es ; and in anticipation, excommuni- 
cated all who should be presumptu- 
ous enough to read such works. 
They imprisoned the philosopher who 
attempted to enlarge the boundaries 
of science ; burned at the stake 
those who dared to entertain or pro- 
mulgate a new opinion in science or 
religion ; and, in short, adopted every 
possible device to keep men from 
thinking and knowing. The conse- 
quence has been, as all history and 
existing facts testify, that there never 
has been a papal community, where 
the mass of the people, feeling them- 
selves excused from all thought and 
responsibility, have not been sunk in 
the profoundest ignorance, the vic- 
tims of bigotry, superstition, and cre- 
dulity. To make it a part of such a 
system, whose foundation is blind 
faith and blind obedience, to enlight- 
en the people, to raise them to a 
thinking, active, separate responsi- 
bility, would be to make it light the 
fire of its own funeral pile. When- 
ever knowledge has entered such a 
community, it has led to tiie break- 
ing up of the papal system, or to such 
a modification as was consistent with 
a concealed but real infidelity. The 
truth is, that the Papal religion pos- 
sesses no redeeming spirit. It ad- 
mits of no reformation. It must be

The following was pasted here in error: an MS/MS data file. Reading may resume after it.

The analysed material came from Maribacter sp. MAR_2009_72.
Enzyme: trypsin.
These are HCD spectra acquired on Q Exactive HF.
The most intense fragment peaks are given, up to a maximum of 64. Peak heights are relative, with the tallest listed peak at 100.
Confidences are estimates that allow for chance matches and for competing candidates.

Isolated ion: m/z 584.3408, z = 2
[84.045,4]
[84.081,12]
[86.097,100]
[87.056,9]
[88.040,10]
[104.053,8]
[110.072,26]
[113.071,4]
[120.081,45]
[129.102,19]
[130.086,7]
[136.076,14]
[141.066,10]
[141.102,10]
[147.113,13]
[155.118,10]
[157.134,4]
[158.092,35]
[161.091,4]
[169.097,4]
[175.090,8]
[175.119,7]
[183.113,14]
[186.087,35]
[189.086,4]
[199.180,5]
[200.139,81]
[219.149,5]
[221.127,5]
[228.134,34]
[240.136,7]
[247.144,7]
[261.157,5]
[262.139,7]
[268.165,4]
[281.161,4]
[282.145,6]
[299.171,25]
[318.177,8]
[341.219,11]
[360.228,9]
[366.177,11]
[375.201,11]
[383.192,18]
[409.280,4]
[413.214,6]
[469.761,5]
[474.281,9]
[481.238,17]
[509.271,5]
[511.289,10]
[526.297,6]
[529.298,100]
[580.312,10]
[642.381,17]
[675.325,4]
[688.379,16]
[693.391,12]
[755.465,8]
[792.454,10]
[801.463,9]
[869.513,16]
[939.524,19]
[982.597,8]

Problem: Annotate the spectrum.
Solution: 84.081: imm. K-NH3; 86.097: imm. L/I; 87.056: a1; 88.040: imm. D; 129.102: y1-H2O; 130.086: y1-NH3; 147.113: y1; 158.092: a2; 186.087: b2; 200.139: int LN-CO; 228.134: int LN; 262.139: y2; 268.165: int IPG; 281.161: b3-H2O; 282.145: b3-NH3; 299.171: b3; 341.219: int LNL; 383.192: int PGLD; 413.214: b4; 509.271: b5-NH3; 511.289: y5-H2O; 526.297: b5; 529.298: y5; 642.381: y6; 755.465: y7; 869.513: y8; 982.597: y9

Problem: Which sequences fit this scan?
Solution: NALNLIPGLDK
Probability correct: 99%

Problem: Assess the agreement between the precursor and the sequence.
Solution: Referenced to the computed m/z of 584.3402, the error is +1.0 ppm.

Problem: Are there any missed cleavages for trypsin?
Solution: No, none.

renounced and overthrown, and that, 
too, not by instruments of its own 
creation. The characters of Wick- 
liffe and Luther were no more the 
product of Romanism, than that of 
Moses was the product of Egyptian 
idolatry, or Hebrew vassalage. The 
Christian reformers, as much as the 
Hebrew lawgiver, were specially 
raised up and qualified for their work. 
It cannot be necessary even to say 
that Mohammedanism has done no- 
thing to improve those who have been 
subjected to its influence. While it 

VQL. III. 23 

has left the intellect wholly unculti- 
vated, and even introduced institu- 
tions and customs altogether incon- 
sistent with the(iuict pursuit of know- 
ledge, and with free inquiry, it has 
openly fostered the fiercest and vilest 
passions, and contributed more, per- 
haps, than any other religious sys- 
tem, to make men sensual and cruel. 

Thus the human mind has been 
undervalued and arrested in its 
growth, and used by men in power 
merely as an instruuient of accom- 
plishing their selfish purposes. Thus 
has the world been defrauded of al- 
most all the intellectual energy which 
has been bestowed on our race ; for 
that small portion which has been 
brought into healthful exercise is 
really so small, when compared to the 
whole which God has given to the 
generations of men, that it may be 
omitted in the calculation. If, instead 
of the hundreds of minds which have 
been brought into action, there had 
been as many millions, who can say 
what the result would have been in 
inventions to facilitate labor and pro- 
mote the convenience of man, and 
in the progress of the arts and sci- 
ences, and of civilization and gov- 
ernment ; or how many ages since, 
the world would have reached and 
passed its present stage of advance- 
ment ? 

The economy of the world has 
been such, that, not only has the great 
mass of mind which has been given 
to our race been left to dwindle with- 
out enlargement or activity, but most 
of that small part which has been 
cultivated has been misapplied. 

We know that in each age of the 
world, men possessed of the greatest 
genius and energy of character, and 
favored with all the means of intel- 
lectual culture which were allowed